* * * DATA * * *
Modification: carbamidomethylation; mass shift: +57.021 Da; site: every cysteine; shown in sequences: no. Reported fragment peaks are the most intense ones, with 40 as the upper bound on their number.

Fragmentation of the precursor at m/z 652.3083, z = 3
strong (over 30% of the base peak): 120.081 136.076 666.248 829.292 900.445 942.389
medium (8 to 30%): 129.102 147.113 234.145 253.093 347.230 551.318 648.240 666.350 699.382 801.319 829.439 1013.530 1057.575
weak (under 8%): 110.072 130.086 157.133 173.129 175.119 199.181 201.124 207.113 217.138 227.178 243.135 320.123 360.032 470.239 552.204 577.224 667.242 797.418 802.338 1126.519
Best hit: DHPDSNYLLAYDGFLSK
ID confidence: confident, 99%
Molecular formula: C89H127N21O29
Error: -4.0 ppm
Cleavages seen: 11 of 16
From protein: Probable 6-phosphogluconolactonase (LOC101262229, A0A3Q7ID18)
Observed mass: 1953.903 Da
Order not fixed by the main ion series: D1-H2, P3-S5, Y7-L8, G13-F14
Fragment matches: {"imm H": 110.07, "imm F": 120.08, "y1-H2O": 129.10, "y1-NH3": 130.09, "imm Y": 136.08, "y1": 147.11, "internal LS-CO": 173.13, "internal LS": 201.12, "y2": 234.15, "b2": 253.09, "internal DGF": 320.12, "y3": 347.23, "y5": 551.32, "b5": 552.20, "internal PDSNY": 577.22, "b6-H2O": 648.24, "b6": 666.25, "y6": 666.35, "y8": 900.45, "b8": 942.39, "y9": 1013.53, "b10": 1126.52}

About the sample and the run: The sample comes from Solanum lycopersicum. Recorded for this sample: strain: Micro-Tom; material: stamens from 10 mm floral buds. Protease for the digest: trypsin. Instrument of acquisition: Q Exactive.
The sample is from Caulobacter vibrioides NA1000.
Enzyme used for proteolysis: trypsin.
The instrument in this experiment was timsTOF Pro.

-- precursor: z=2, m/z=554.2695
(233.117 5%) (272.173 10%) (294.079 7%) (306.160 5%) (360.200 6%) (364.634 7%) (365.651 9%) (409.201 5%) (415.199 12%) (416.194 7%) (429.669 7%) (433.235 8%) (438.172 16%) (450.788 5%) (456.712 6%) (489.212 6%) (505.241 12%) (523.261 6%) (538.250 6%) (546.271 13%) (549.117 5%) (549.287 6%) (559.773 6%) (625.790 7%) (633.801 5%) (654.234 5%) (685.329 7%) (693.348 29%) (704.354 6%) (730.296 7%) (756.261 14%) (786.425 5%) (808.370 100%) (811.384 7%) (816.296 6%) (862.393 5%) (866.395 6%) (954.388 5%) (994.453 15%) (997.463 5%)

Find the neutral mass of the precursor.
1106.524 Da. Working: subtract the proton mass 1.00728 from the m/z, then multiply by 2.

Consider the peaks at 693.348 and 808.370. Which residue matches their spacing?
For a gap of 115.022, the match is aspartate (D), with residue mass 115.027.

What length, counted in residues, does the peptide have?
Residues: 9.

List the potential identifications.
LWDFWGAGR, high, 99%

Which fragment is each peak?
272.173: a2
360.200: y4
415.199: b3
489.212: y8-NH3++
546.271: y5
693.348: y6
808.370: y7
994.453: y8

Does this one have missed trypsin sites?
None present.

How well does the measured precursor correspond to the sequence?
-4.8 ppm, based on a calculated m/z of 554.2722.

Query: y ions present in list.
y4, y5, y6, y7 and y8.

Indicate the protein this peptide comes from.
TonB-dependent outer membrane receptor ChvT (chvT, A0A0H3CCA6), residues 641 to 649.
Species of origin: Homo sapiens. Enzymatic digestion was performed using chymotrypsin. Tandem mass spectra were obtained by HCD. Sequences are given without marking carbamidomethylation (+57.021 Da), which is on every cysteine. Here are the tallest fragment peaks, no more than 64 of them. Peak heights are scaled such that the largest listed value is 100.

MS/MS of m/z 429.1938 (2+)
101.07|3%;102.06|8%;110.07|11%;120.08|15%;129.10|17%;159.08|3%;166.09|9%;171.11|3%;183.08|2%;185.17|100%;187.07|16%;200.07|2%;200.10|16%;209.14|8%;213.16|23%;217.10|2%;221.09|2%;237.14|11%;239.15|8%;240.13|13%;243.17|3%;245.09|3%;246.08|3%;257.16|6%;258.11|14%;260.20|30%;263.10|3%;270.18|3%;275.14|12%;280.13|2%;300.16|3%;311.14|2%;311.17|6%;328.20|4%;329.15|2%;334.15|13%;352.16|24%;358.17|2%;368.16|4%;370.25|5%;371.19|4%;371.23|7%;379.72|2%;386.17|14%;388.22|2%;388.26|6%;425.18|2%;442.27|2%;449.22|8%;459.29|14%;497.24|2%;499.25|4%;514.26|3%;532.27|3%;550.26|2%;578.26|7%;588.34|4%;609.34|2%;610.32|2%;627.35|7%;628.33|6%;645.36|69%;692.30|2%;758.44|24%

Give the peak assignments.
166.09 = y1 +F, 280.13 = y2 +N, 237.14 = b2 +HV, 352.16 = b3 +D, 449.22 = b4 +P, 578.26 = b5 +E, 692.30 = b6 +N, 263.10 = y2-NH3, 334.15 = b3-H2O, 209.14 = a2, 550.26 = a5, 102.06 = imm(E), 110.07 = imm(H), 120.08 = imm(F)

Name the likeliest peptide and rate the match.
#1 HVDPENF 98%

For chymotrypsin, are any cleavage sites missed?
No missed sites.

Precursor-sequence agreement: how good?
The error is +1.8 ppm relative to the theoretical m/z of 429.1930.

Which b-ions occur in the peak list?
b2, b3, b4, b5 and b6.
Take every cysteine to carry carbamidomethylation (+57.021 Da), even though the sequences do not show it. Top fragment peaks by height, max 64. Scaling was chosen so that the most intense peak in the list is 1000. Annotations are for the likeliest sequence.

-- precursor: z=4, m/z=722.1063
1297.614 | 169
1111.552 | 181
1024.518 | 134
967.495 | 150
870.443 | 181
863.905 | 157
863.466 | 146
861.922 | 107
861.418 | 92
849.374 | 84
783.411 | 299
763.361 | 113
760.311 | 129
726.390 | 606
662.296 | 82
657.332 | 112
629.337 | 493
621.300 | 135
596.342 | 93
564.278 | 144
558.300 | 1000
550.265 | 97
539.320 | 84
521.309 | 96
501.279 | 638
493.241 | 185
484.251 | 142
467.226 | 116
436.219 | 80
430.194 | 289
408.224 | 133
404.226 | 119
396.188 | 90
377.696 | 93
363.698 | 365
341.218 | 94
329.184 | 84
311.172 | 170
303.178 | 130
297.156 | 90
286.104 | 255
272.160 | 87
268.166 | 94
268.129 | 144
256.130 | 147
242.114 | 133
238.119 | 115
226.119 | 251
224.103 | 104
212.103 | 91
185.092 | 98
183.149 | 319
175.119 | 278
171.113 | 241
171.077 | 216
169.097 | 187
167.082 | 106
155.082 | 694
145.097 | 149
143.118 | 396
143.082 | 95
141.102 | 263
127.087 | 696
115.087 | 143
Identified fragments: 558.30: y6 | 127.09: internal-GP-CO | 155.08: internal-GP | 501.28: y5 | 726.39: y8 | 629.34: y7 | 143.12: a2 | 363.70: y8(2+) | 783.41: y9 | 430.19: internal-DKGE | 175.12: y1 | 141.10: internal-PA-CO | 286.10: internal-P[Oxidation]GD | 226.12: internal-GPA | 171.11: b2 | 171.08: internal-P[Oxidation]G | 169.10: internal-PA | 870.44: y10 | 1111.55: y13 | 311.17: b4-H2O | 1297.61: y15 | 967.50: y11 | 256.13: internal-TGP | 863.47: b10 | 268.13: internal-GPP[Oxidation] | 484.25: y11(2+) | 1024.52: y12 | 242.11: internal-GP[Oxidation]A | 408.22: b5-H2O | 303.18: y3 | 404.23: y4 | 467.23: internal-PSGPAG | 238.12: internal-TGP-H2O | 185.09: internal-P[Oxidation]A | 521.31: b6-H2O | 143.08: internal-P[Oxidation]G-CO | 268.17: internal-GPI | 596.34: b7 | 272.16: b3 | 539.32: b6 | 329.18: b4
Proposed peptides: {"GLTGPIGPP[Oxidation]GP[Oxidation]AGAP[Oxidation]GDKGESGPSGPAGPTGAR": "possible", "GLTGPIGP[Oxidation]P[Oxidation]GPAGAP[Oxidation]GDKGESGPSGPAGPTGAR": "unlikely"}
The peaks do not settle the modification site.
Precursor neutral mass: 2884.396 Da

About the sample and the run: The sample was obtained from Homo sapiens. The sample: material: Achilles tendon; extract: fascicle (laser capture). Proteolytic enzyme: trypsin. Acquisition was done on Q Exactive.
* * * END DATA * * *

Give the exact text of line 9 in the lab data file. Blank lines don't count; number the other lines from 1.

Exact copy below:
Error: -4.0 ppm